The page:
Just in time for the new year, COVID-19 cases in Alaska have again begun to rise — and the highly transmissible omicron variant is likely responsible, according to state epidemiologist Dr. Joe McLaughlin.
New cases in Alaska rose 66% over a week-to-week comparison Wednesday, he said. Until last week, cases had been steadily declining for months following a deadly surge this fall.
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What do we know so far about the new omicron variant? What don’t we know?
The omicron variant, with its many spike protein mutations, appears to be more capable of immune evasion than other variants, McLaughlin said. That means that somebody who has had prior immunity from vaccination or a prior infection with a different strain of the virus may more susceptible to an infection.
Omicron also appears to be more transmissible than other variants, McLaughlin said.
“We’re still learning more and more about the transmissibility of this virus, but it appears to be able to bind more tightly to receptors in the cells on the surface of cells, and therefore making it more transmissible,” he said. While this hasn’t been proven definitively, it is likely the case, McLaughlin said.
There have also been a number of studies that indicate a possibly shorter incubation period. That means that a person may develop symptoms sooner than with other strains — within the first day and a half to three days, McLaughlin said.
Some promising data has shown that omicron may also be somewhat less virulent than other variants, meaning it may cause less severe illness. “That is possible, but we don’t know that for sure yet,” McLaughlin said.
What do we know about omicron in Alaska? How many cases have been identified so far?
Alaska has officially reported just six cases of omicron so far, but McLaughlin says there’s likely many more than that currently circulating.
A Christmas weekend storm in Fairbanks shut down the state’s public health lab for the week, halting sequencing efforts and causing a delay in reports. Despite that delay, McLaughlin said lab staff had noted that over half of a randomized batch of cases being sequenced last week had something called an “S gene target failure” that’s characteristic of the omicron variant and rarely seen with the delta variant.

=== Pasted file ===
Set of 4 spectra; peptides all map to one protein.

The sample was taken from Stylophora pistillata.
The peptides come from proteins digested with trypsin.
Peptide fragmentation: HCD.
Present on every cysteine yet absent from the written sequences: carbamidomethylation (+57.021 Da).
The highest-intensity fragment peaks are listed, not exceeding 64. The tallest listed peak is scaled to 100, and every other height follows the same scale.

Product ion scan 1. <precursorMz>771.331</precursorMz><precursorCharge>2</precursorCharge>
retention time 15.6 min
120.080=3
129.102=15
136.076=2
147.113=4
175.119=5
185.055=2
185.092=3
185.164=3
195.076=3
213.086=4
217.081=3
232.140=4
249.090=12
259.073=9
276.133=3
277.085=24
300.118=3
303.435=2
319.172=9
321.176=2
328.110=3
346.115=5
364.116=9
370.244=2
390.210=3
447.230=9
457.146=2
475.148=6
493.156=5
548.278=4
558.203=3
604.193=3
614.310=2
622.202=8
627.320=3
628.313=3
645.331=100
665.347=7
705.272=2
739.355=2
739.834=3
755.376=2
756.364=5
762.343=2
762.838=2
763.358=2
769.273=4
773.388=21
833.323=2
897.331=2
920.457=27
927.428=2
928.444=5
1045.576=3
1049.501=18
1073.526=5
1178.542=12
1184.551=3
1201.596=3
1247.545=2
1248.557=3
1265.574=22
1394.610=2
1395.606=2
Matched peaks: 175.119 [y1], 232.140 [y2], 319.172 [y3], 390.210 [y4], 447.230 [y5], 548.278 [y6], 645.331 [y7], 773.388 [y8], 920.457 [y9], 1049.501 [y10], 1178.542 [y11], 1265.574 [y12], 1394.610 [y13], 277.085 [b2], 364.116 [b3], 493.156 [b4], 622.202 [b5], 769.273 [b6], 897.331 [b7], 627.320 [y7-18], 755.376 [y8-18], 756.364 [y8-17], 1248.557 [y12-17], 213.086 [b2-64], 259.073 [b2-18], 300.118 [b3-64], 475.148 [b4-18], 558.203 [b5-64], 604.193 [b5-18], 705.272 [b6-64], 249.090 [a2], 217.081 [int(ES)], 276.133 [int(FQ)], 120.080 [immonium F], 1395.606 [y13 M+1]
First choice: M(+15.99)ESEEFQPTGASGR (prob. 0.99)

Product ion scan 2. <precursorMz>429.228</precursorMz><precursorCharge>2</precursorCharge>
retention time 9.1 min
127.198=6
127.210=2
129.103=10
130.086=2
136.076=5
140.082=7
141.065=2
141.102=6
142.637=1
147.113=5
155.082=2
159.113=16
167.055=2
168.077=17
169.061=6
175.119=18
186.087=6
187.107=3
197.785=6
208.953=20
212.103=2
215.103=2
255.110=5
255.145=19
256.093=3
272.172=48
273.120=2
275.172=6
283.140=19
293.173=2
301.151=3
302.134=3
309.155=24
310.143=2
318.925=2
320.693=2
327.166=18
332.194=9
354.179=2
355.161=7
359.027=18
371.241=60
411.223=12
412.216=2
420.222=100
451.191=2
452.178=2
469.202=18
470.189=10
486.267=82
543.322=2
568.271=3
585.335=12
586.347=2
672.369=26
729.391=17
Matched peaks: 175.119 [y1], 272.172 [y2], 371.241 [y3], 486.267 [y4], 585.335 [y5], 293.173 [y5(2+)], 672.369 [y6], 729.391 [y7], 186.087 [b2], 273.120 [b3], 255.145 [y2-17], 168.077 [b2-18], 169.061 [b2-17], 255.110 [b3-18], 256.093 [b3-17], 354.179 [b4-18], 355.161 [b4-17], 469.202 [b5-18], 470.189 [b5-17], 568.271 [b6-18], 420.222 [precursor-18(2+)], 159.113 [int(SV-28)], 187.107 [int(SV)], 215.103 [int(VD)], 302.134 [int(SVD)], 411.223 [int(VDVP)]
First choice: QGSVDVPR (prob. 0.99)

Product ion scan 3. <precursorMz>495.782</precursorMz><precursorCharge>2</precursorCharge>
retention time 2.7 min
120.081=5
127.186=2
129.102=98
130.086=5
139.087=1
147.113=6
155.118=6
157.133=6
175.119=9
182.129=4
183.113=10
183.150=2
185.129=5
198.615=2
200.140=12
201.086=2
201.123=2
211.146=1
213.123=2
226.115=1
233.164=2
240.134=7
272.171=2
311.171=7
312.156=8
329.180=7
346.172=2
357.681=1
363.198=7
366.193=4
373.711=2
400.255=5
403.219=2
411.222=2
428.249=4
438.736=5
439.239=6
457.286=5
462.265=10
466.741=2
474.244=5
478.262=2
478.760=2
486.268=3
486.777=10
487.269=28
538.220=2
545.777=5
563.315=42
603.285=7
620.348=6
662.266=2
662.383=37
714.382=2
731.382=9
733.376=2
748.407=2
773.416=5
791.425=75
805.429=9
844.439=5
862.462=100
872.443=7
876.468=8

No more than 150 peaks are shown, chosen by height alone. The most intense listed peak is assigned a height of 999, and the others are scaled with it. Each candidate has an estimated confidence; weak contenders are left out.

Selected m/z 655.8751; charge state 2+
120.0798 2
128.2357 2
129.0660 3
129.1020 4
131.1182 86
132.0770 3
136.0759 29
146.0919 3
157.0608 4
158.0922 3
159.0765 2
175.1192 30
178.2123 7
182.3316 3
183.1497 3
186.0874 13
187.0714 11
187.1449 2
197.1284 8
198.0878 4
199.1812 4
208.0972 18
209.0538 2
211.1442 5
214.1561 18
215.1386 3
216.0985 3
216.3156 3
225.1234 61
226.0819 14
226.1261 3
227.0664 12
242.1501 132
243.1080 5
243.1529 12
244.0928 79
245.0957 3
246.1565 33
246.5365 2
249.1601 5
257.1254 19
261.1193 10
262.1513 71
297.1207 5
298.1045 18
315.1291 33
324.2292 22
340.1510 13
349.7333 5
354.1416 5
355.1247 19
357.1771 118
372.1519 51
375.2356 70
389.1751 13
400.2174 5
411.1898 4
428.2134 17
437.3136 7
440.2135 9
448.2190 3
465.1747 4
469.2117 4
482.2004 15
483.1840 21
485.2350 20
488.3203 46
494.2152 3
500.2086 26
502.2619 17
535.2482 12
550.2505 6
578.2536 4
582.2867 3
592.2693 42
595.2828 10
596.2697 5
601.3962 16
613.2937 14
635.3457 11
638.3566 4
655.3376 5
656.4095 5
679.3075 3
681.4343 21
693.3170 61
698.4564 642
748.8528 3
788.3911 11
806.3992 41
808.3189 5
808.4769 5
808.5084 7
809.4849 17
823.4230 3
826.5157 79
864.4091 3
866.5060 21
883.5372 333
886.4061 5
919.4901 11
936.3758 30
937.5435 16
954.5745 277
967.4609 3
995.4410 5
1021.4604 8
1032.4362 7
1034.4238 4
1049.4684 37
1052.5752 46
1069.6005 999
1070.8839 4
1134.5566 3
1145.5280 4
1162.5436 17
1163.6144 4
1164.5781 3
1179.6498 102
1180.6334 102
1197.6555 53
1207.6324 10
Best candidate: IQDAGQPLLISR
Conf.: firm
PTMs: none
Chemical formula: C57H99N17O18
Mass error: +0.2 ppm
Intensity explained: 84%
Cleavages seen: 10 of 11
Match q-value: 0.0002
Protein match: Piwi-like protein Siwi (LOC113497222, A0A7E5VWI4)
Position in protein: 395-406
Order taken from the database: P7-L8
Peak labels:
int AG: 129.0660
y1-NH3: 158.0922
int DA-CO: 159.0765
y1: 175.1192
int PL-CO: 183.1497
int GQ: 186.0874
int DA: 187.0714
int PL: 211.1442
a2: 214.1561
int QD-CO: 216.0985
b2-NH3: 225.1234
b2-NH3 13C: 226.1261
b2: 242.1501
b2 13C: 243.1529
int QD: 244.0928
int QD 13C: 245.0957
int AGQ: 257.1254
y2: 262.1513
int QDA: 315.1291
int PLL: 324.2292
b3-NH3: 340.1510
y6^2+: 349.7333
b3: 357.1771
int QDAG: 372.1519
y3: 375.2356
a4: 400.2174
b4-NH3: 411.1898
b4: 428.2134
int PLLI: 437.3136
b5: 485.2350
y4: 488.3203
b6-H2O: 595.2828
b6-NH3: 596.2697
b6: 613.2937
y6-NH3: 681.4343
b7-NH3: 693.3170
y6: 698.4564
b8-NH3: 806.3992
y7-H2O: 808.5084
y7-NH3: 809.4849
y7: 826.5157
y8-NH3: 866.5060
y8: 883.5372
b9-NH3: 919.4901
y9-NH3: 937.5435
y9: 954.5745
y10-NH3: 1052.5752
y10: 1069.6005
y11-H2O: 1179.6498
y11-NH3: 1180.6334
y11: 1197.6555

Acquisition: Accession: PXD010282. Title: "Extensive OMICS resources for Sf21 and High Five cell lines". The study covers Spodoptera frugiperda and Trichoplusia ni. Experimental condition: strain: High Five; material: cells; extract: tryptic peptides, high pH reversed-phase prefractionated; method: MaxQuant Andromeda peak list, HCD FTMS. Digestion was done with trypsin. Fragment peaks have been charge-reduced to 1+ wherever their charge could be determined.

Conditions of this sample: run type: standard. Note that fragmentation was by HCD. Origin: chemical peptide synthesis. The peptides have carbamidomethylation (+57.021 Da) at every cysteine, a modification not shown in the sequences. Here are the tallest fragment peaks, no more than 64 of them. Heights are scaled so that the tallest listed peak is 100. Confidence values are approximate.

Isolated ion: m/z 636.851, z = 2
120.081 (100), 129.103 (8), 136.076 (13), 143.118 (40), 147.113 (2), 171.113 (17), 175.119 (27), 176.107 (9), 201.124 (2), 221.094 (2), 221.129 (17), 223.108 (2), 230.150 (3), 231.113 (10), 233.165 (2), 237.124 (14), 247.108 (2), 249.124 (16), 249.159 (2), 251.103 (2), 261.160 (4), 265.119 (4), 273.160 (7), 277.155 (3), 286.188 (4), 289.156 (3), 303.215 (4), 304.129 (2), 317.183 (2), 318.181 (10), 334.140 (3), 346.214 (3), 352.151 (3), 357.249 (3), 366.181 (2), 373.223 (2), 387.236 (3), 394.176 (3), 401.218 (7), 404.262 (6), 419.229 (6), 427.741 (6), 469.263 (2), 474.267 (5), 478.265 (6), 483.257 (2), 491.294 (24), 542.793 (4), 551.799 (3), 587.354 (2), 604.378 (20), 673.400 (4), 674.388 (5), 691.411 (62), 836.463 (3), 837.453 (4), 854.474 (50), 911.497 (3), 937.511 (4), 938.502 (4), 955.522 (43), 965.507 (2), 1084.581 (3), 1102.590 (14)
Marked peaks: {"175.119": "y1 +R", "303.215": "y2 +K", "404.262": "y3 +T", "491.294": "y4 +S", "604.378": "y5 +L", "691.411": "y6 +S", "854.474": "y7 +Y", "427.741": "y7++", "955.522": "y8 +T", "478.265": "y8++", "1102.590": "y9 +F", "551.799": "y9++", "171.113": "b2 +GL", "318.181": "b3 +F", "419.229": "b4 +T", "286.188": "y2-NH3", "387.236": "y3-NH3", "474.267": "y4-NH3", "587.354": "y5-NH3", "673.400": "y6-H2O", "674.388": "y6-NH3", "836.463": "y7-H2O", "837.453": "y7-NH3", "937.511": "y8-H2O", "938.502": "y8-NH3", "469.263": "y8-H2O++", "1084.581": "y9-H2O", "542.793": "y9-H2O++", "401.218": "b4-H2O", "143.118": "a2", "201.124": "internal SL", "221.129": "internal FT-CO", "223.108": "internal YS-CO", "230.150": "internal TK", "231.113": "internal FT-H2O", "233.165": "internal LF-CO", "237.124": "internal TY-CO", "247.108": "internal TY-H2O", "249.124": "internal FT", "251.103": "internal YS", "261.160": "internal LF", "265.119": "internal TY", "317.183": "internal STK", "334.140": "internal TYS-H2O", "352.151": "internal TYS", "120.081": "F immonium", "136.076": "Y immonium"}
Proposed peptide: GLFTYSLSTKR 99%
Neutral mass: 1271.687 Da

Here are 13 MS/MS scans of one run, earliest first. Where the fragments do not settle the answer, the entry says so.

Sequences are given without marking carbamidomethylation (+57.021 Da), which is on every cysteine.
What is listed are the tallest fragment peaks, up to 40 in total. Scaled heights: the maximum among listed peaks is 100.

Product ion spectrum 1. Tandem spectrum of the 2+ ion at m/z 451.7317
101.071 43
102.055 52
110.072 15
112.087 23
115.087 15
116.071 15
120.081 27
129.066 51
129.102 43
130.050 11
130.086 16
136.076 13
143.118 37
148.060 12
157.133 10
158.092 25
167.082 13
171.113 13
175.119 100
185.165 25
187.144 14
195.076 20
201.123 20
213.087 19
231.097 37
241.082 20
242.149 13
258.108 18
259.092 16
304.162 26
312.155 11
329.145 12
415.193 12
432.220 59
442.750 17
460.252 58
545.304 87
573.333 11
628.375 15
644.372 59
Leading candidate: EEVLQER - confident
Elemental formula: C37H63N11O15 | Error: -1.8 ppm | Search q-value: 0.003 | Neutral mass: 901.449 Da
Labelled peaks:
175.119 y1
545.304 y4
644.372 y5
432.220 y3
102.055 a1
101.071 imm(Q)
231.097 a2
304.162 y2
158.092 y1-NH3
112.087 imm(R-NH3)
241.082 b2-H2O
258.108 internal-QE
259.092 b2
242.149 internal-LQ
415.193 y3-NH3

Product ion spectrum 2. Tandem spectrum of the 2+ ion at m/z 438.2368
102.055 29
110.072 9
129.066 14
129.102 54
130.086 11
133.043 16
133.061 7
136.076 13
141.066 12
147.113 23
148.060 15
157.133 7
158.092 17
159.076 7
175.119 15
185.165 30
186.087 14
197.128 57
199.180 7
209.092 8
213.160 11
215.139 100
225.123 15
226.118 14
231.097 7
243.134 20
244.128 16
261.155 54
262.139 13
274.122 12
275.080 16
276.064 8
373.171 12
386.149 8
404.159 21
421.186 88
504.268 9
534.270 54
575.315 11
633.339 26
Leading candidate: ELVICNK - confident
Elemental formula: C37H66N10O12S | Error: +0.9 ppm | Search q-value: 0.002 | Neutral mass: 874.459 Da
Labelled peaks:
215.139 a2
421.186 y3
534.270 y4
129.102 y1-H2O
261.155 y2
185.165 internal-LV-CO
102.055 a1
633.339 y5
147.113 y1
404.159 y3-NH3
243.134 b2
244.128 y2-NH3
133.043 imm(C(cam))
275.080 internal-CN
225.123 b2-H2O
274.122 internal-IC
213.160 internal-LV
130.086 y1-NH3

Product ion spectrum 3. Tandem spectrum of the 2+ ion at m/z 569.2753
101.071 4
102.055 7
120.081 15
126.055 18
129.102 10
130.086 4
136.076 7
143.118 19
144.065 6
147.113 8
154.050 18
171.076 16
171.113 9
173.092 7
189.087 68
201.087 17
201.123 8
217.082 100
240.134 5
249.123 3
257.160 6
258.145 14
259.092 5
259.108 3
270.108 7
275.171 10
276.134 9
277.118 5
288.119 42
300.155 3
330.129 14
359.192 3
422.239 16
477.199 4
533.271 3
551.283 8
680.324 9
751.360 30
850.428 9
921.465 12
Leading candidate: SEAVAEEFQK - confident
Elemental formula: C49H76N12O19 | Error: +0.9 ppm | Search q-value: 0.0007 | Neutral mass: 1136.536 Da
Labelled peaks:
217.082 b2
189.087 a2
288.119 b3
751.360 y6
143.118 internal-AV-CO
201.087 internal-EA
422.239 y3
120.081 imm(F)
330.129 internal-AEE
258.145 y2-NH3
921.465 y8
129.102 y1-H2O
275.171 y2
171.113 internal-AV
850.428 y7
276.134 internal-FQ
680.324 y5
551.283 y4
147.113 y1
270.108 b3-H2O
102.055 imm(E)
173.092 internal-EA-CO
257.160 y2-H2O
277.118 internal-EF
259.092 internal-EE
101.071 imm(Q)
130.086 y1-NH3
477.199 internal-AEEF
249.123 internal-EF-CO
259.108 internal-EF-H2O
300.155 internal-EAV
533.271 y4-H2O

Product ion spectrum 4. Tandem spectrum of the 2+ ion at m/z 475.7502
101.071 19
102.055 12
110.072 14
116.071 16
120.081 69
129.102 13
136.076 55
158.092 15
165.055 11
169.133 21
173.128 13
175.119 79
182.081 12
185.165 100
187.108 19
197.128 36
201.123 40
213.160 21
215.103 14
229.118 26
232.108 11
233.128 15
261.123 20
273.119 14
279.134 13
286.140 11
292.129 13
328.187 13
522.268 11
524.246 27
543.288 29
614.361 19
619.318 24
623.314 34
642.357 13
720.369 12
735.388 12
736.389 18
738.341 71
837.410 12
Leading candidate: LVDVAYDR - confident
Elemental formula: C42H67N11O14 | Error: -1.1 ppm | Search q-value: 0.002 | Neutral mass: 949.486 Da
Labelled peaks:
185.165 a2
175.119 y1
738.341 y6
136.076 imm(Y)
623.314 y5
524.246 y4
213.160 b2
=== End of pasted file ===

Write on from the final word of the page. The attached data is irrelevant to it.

Sequencing cases can take over a week, while “the S gene target failure is just a quick way to get a sense for what proportion of the cases we think are likely to be omicron,” McLaughlin explained.
The first two cases linked to the variant both involved people with travel history, earlier in December. Last week, four additional cases were reported, at least two of which involved people who hadn’t traveled out of state.
McLaughlin said that of Alaska’s identified omicron cases, one person was fully vaccinated and had received a booster shot, three were vaccinated but had not received their booster shots, one was unvaccinated and two were unreachable, so their vaccination status was unknown.
Three were symptomatic and none so far had been hospitalized, McLaughlin said.
How bad could omicron get in Alaska?
McLaughlin said the best way to estimate how omicron would play out in Alaska is to pay attention to how it moved through other states and countries that are already well into their omicron wave.
Omicron has spread rapidly through the U.S. in the world over the last month, with some states recording record single-day case counts, filling intensive-care units and overwhelmed testing sites. In some countries, omicron has surged and peaked relatively quickly.
In Alaska, factors like what percentage of the population has some prior immunity, the degree to which people comply with non-pharmaceutical interventions like masking and social distancing, and the degree to which workplaces, schools and congregate living facilities follow safety protocols would all influence how bad omicron gets in the state, McLaughlin said.
Alaska’s current vaccination rate is about 56.3%, reflecting the percentage of the total population that has completed the initial vaccine series — 33rd highest in the nation and about six percentage points below the national average.
How well do the vaccines work against omicron?
Preliminary data on how well vaccines work against omicron show lower vaccine effectiveness when compared to other variants — only about 30% to 40% effective at preventing infections, and 70% effective at preventing severe disease.
McLaughlin said that the good news, however, is that booster dose appear to “really help to improve immunity.”
The vaccines are likely closer to 75% effective at preventing infections for people who’ve been boosted, McLaughlin said.
What is the state doing to prepare for omicron?
McLaughlin said the state’s current focus is “ensuring Alaskans have access to testing, to vaccines, and to treatments.”
He said the state is also continuing to conduct contact tracing — but that it’s prioritizing those efforts on high-risk congregate settings, and that Alaskans are encouraged to notify their own close contacts if they do develop a COVID-19 infection. That will be increasingly important as more Alaskans continue to rely on at-home testing that doesn’t get reported to the state, he said.
“We’re also working to continue to support the health care system and provide timely communication,” McLaughlin said.